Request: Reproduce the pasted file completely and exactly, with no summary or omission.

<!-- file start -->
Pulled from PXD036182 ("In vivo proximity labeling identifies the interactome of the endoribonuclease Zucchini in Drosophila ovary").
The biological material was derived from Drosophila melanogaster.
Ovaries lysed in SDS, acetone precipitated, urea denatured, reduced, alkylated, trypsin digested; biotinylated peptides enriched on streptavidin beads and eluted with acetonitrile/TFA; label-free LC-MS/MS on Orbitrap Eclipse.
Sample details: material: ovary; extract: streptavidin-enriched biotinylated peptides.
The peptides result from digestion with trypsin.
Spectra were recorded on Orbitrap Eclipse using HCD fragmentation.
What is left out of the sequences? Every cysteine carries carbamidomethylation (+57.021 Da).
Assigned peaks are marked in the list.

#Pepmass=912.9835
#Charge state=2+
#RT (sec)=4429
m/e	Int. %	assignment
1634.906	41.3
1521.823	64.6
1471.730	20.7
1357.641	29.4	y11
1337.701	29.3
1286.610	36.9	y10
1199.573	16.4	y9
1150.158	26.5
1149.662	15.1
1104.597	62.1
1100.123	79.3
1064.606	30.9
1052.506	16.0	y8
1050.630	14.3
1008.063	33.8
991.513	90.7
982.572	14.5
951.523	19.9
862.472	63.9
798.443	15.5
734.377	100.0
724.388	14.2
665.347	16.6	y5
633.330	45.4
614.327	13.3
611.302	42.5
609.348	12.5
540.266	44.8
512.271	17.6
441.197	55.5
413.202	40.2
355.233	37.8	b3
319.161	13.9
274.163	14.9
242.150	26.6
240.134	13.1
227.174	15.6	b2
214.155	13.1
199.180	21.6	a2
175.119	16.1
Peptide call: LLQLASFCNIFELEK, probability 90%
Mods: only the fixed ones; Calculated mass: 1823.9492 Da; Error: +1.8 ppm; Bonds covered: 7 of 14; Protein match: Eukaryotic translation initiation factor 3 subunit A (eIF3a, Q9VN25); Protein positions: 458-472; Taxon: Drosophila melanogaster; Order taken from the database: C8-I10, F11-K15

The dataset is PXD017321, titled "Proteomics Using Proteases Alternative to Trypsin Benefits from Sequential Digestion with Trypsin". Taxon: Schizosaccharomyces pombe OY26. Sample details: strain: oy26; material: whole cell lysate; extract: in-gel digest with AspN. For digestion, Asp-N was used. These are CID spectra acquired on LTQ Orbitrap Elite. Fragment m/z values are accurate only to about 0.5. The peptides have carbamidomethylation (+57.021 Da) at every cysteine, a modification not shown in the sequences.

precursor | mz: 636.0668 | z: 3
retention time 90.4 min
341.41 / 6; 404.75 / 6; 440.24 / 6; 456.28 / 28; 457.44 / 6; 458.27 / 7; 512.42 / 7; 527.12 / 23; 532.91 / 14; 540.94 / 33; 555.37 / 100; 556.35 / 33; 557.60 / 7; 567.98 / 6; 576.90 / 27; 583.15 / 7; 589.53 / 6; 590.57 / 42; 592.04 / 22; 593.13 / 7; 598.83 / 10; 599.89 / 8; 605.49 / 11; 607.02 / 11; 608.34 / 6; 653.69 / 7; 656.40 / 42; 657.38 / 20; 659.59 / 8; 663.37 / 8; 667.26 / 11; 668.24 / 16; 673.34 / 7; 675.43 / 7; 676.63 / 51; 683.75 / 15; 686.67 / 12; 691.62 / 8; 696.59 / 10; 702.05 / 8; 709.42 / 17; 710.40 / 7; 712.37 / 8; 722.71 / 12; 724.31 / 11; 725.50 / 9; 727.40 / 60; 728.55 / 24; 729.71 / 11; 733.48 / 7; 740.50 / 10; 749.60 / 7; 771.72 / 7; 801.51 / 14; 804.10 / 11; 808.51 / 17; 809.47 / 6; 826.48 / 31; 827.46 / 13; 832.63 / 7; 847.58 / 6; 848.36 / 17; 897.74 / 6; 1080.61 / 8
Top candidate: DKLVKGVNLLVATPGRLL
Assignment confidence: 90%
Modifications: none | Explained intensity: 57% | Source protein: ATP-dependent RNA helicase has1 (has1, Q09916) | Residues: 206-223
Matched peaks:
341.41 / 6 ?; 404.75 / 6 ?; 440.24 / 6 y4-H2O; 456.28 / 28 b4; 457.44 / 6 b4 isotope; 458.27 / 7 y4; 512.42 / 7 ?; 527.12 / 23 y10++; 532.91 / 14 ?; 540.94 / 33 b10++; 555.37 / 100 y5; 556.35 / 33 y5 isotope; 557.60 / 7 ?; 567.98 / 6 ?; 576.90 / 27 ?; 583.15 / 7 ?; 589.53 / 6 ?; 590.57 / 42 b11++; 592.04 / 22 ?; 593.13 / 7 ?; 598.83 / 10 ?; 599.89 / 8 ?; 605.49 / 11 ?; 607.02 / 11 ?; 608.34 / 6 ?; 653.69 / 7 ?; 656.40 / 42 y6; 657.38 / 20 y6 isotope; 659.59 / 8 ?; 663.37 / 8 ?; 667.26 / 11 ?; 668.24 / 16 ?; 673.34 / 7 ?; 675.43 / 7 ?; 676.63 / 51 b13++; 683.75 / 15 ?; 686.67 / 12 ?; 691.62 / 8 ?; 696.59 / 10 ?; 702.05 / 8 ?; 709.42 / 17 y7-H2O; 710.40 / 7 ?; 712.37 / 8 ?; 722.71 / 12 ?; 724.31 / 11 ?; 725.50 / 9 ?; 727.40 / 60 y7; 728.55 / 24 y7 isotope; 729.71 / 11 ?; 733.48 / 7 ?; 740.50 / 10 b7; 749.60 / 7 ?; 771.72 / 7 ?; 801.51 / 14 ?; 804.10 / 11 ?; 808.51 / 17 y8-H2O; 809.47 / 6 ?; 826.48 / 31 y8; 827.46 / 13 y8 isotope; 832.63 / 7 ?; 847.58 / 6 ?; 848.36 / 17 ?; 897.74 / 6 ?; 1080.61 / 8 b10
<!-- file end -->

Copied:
Pulled from PXD036182 ("In vivo proximity labeling identifies the interactome of the endoribonuclease Zucchini in Drosophila ovary").
The biological material was derived from Drosophila melanogaster.
Ovaries lysed in SDS, acetone precipitated, urea denatured, reduced, alkylated, trypsin digested; biotinylated peptides enriched on streptavidin beads and eluted with acetonitrile/TFA; label-free LC-MS/MS on Orbitrap Eclipse.
Sample details: material: ovary; extract: streptavidin-enriched biotinylated peptides.
The peptides result from digestion with trypsin.
Spectra were recorded on Orbitrap Eclipse using HCD fragmentation.
What is left out of the sequences? Every cysteine carries carbamidomethylation (+57.021 Da).
Assigned peaks are marked in the list.

#Pepmass=912.9835
#Charge state=2+
#RT (sec)=4429
m/e	Int. %	assignment
1634.906	41.3
1521.823	64.6
1471.730	20.7
1357.641	29.4	y11
1337.701	29.3
1286.610	36.9	y10
1199.573	16.4	y9
1150.158	26.5
1149.662	15.1
1104.597	62.1
1100.123	79.3
1064.606	30.9
1052.506	16.0	y8
1050.630	14.3
1008.063	33.8
991.513	90.7
982.572	14.5
951.523	19.9
862.472	63.9
798.443	15.5
734.377	100.0
724.388	14.2
665.347	16.6	y5
633.330	45.4
614.327	13.3
611.302	42.5
609.348	12.5
540.266	44.8
512.271	17.6
441.197	55.5
413.202	40.2
355.233	37.8	b3
319.161	13.9
274.163	14.9
242.150	26.6
240.134	13.1
227.174	15.6	b2
214.155	13.1
199.180	21.6	a2
175.119	16.1
Peptide call: LLQLASFCNIFELEK, probability 90%
Mods: only the fixed ones; Calculated mass: 1823.9492 Da; Error: +1.8 ppm; Bonds covered: 7 of 14; Protein match: Eukaryotic translation initiation factor 3 subunit A (eIF3a, Q9VN25); Protein positions: 458-472; Taxon: Drosophila melanogaster; Order taken from the database: C8-I10, F11-K15

The dataset is PXD017321, titled "Proteomics Using Proteases Alternative to Trypsin Benefits from Sequential Digestion with Trypsin". Taxon: Schizosaccharomyces pombe OY26. Sample details: strain: oy26; material: whole cell lysate; extract: in-gel digest with AspN. For digestion, Asp-N was used. These are CID spectra acquired on LTQ Orbitrap Elite. Fragment m/z values are accurate only to about 0.5. The peptides have carbamidomethylation (+57.021 Da) at every cysteine, a modification not shown in the sequences.

precursor | mz: 636.0668 | z: 3
retention time 90.4 min
341.41 / 6; 404.75 / 6; 440.24 / 6; 456.28 / 28; 457.44 / 6; 458.27 / 7; 512.42 / 7; 527.12 / 23; 532.91 / 14; 540.94 / 33; 555.37 / 100; 556.35 / 33; 557.60 / 7; 567.98 / 6; 576.90 / 27; 583.15 / 7; 589.53 / 6; 590.57 / 42; 592.04 / 22; 593.13 / 7; 598.83 / 10; 599.89 / 8; 605.49 / 11; 607.02 / 11; 608.34 / 6; 653.69 / 7; 656.40 / 42; 657.38 / 20; 659.59 / 8; 663.37 / 8; 667.26 / 11; 668.24 / 16; 673.34 / 7; 675.43 / 7; 676.63 / 51; 683.75 / 15; 686.67 / 12; 691.62 / 8; 696.59 / 10; 702.05 / 8; 709.42 / 17; 710.40 / 7; 712.37 / 8; 722.71 / 12; 724.31 / 11; 725.50 / 9; 727.40 / 60; 728.55 / 24; 729.71 / 11; 733.48 / 7; 740.50 / 10; 749.60 / 7; 771.72 / 7; 801.51 / 14; 804.10 / 11; 808.51 / 17; 809.47 / 6; 826.48 / 31; 827.46 / 13; 832.63 / 7; 847.58 / 6; 848.36 / 17; 897.74 / 6; 1080.61 / 8
Top candidate: DKLVKGVNLLVATPGRLL
Assignment confidence: 90%
Modifications: none | Explained intensity: 57% | Source protein: ATP-dependent RNA helicase has1 (has1, Q09916) | Residues: 206-223
Matched peaks:
341.41 / 6 ?; 404.75 / 6 ?; 440.24 / 6 y4-H2O; 456.28 / 28 b4; 457.44 / 6 b4 isotope; 458.27 / 7 y4; 512.42 / 7 ?; 527.12 / 23 y10++; 532.91 / 14 ?; 540.94 / 33 b10++; 555.37 / 100 y5; 556.35 / 33 y5 isotope; 557.60 / 7 ?; 567.98 / 6 ?; 576.90 / 27 ?; 583.15 / 7 ?; 589.53 / 6 ?; 590.57 / 42 b11++; 592.04 / 22 ?; 593.13 / 7 ?; 598.83 / 10 ?; 599.89 / 8 ?; 605.49 / 11 ?; 607.02 / 11 ?; 608.34 / 6 ?; 653.69 / 7 ?; 656.40 / 42 y6; 657.38 / 20 y6 isotope; 659.59 / 8 ?; 663.37 / 8 ?; 667.26 / 11 ?; 668.24 / 16 ?; 673.34 / 7 ?; 675.43 / 7 ?; 676.63 / 51 b13++; 683.75 / 15 ?; 686.67 / 12 ?; 691.62 / 8 ?; 696.59 / 10 ?; 702.05 / 8 ?; 709.42 / 17 y7-H2O; 710.40 / 7 ?; 712.37 / 8 ?; 722.71 / 12 ?; 724.31 / 11 ?; 725.50 / 9 ?; 727.40 / 60 y7; 728.55 / 24 y7 isotope; 729.71 / 11 ?; 733.48 / 7 ?; 740.50 / 10 b7; 749.60 / 7 ?; 771.72 / 7 ?; 801.51 / 14 ?; 804.10 / 11 ?; 808.51 / 17 y8-H2O; 809.47 / 6 ?; 826.48 / 31 y8; 827.46 / 13 y8 isotope; 832.63 / 7 ?; 847.58 / 6 ?; 848.36 / 17 ?; 897.74 / 6 ?; 1080.61 / 8 b10